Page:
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“Don’t change a winning strategy.”
Nowhere is this truism more slavishly followed than in the global campaign to eliminate financial and electronic privacy.
The strategy is simple. First, the governments that find privacy inconvenient create a purportedly independent commission, funded by a non-governmental entity, such as the Organization for Economic Cooperation and Development (OECD).
The purpose of the commission is to find a solution to a “problem.” The problem could be the disturbing tendency of individuals to take measures so as not to have their wealth confiscated. Or, their equally disturbing desire not to have their communications monitored.
The commission establishes “minimum standards” to deal with the problem. These standards often run roughshod over human rights protections established over centuries and enshrined in national constitutions. Nonetheless, influential organizations publish reports calling for the minimum standards to be adopted globally. Politicians clamor that the severity of the crisis de jour overrides any concern for human rights. Most countries make the necessary accommodations, and the standards eventually become law.
If this sequence of events sounds familiar, it should. It is precisely the way in which the OECD largely dismantled offshore bank secrecy over the past 20 years. Critics of this process have dubbed it “policy laundering,” but it persists – because it works.
Now, a similar sequence is playing out in the realm of Internet privacy. In 1994, the United States enacted the Communications Assistance for Law Enforcement Act (CALEA). This law requires that electronic communications companies construct equipment and networks to facilitate government surveillance. In what must have appeared to be a remarkable coincidence to the uninitiated, in quick succession, several other nations introduced legislation similar to CALEA.
The source of this global flurry of surveillance legislation was an FBI-funded consortium of national law enforcement and intelligence agencies called the International Law Enforcement Telecommunications Seminar (ILETS). Among other initiatives, ILETS proposed storing Internet traffic and transactional data by commercial organizations for at least one year.
Many countries quickly came into line with this requirement. In 2006, the European Union incorporated most of the ILETS requirements into the Directive on Data Retention. This directive requires EU telephone companies, Internet Service Providers and other electronic communication services to maintain records of customer e-mails, telephone calls, Web surfing habits, etc. for at least six months and made available to police on demand.
However, not all countries meet these requirements. Embarrassingly for the FBI, one of them is the United States.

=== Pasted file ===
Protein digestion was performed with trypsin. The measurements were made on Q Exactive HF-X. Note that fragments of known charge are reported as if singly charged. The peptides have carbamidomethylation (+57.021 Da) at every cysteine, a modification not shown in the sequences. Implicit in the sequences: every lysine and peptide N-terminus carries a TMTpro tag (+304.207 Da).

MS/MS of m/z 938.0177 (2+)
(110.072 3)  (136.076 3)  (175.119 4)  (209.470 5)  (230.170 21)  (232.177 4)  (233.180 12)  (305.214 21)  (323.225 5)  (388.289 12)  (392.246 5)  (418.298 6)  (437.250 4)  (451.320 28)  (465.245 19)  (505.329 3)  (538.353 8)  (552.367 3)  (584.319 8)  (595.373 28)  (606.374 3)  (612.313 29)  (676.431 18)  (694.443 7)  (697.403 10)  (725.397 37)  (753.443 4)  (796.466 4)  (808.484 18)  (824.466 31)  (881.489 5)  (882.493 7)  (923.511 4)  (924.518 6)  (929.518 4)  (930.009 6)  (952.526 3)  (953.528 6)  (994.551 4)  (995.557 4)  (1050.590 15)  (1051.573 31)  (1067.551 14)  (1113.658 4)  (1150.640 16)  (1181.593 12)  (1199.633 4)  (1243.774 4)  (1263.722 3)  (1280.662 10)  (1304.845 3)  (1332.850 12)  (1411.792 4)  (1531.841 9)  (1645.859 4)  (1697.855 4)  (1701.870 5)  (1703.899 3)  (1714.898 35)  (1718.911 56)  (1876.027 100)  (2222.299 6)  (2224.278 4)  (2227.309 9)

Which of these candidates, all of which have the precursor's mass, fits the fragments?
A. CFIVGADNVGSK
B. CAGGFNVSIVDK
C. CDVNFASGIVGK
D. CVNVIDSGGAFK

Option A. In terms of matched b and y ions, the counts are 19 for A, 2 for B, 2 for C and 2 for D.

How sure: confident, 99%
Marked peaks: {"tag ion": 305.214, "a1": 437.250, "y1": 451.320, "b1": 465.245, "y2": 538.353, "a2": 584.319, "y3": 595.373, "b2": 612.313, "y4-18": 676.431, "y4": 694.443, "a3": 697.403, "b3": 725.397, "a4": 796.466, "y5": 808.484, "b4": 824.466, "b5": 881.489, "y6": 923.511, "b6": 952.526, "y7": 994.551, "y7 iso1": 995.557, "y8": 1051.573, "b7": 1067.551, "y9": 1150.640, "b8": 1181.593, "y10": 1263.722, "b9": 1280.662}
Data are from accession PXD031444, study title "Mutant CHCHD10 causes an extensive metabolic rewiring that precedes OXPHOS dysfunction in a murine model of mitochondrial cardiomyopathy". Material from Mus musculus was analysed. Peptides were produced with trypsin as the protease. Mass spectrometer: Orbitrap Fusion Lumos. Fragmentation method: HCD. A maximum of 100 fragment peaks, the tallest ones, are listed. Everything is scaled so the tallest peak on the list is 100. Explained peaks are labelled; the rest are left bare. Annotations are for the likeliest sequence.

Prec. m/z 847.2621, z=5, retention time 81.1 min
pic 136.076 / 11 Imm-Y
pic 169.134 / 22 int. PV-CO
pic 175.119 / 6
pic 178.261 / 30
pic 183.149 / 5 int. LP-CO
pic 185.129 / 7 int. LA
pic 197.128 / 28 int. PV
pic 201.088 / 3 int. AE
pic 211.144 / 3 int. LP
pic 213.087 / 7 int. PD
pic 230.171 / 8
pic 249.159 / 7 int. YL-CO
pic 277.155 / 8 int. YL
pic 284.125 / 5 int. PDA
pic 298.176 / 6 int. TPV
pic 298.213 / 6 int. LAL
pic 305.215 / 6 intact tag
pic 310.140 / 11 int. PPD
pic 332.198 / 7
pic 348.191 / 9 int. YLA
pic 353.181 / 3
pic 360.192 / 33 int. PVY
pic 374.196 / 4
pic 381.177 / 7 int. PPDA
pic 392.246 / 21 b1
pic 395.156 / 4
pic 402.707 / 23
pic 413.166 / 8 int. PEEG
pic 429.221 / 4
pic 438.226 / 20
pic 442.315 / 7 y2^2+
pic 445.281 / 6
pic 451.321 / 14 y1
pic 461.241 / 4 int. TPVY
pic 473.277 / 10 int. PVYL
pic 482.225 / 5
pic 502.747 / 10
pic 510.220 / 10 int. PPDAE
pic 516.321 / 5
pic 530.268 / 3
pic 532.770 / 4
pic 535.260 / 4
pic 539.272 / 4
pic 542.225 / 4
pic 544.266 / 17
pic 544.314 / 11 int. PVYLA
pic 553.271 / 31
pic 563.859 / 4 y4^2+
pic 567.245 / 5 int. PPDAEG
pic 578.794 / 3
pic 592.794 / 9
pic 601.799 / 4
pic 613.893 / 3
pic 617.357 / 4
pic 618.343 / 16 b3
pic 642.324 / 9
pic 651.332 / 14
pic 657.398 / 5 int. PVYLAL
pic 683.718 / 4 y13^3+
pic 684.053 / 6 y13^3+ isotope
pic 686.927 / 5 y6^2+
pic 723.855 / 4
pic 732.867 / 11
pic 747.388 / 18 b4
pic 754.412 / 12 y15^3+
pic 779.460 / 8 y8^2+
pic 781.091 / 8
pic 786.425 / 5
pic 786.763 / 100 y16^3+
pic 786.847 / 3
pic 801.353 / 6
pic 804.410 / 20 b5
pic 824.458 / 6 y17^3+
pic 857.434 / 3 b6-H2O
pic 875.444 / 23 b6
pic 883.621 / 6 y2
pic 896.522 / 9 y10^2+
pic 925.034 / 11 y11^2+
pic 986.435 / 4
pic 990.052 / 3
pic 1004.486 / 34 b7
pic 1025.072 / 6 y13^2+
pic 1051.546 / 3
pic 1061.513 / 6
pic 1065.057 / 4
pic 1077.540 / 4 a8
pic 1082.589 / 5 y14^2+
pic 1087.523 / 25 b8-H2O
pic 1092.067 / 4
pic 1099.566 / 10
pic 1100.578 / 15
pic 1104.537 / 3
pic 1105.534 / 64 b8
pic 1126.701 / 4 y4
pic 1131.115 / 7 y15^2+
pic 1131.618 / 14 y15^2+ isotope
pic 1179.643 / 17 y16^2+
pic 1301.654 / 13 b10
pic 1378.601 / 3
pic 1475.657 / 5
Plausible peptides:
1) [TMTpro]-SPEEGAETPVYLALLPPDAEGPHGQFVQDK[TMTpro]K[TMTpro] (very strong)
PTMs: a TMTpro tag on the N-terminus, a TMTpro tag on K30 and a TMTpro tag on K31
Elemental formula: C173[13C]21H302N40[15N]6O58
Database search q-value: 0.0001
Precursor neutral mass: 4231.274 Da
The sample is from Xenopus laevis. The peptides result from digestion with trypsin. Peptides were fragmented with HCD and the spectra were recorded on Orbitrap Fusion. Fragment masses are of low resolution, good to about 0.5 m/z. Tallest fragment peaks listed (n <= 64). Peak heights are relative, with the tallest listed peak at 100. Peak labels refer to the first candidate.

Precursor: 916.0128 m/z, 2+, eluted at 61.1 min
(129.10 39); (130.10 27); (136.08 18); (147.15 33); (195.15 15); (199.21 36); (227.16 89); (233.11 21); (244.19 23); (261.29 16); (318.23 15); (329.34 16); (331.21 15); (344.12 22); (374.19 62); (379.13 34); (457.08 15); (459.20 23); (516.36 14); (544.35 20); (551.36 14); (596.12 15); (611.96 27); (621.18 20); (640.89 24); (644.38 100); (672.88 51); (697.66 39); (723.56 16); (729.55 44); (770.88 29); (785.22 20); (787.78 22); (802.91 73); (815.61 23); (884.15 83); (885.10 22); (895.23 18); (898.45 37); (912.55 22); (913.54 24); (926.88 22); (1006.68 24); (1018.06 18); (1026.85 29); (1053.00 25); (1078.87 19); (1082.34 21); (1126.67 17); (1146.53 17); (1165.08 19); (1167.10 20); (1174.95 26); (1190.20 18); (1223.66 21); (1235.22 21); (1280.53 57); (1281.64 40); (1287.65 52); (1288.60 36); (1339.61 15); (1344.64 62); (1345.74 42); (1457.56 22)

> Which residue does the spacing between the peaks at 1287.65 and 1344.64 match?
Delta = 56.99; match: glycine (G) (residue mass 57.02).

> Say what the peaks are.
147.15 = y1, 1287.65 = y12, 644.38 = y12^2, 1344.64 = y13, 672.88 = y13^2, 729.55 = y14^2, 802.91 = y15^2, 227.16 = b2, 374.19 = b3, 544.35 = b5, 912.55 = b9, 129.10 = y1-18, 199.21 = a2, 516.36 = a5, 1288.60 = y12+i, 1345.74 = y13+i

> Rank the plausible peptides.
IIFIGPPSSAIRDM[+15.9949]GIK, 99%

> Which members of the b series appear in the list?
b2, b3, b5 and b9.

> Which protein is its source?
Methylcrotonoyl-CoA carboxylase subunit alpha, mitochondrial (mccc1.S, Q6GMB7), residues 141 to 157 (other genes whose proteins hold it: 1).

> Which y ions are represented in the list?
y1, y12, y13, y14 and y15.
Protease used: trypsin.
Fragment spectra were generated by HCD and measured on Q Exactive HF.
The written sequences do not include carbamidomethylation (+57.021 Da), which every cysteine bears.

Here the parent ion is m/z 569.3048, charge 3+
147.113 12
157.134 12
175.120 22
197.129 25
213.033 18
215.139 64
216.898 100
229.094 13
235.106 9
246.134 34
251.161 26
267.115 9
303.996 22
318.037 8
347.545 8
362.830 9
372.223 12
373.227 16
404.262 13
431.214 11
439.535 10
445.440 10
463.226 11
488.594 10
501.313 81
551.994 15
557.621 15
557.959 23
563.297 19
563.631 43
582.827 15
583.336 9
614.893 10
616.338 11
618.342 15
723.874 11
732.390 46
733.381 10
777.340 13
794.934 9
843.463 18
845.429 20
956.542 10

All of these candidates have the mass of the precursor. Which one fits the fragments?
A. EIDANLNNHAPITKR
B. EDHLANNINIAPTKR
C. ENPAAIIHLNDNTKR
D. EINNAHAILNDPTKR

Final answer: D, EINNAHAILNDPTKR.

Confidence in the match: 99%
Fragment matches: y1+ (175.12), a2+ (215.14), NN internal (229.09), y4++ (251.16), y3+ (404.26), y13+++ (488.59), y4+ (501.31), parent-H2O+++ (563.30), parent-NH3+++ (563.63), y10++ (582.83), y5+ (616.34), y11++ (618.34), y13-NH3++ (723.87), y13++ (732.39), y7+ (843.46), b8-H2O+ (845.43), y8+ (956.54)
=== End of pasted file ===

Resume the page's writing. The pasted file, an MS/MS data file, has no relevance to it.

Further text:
With this background in mind, I recently reviewed legislation now before Congress with the provocative name of the “Protecting Children from Internet Pornographers Act.” Among other provisions, H.B.1981 would require Internet service providers to store customer data for a year and give it to investigators without a warrant.
The association of child pornography with Internet privacy is a cynical yet brilliant strategy. Yet, it’s nothing new. The OECD and its minions did something very similar when they forced low-tax jurisdictions into signing tax information exchange agreements. To persuade taxpayers in high-tax countries to give up their financial privacy, politicians convinced them – with mostly contrived evidence – that wealthy taxpayers had stashed trillions of dollars of untaxed income in offshore tax havens. Public opinion quickly turned in favor of outing the errant taxpayers.
Even if H.B.-1981 doesn’t become law this year, something similar probably will. And of course, investigations won’t be restricted to child porn. That would mean the law had to be used exclusively for the purposes the fear-mongers pointed to as making it necessary. Instead, in the name of “protecting the children,” we’ll all lose our Internet privacy.
Apologists may say, “as long as the law reduces child porn, I’ll sacrifice my Internet privacy.” But, the law won’t even do that. It’s easy to use virtual private networks, encryption, and other technologies to render the record-keeping mandated by H.B.-1981 ineffective. Perhaps the next step is for the FBI to create an association of anyone who uses these technologies with child porn. And subsequently, to restrict those technologies to individuals and companies who agree to “unlock” their data stream for warrantless inspection.
This is also part of the ILETS agenda. Nearly 20 years ago, the Clinton administration proposed that anyone using encryption be required to provide the government the ability to read the contents of any encrypted message in plain text. And if child porn isn’t a potent enough threat to bring about an end to uncontrolled encryption, a data security meltdown – real or contrived – that leads to widespread disruption of everyday life just might do it.
Reprinted with permission from The Nestmann Group, Ltd.
Mark Nestmann [send him mail] is a journalist with more than 20 years of investigative experience and is a charter member of The Sovereign Society's Council of Experts. He has authored over a dozen books and many additional reports on wealth preservation, privacy and offshore investing. Mark serves as president of his own international consulting firm, The Nestmann Group, Ltd. The Nestmann Group provides international wealth preservation services for high-net worth individuals. Mark is an Associate Member of the American Bar Association (member of subcommittee on Foreign Activities of U.S. Taxpayers, Committee on Taxation) and member of the Society of Professional Journalists. In 2005, he was awarded a Masters of Laws (LL.M) degree in international tax law at the Vienna (Austria) University of Economics and Business Administration.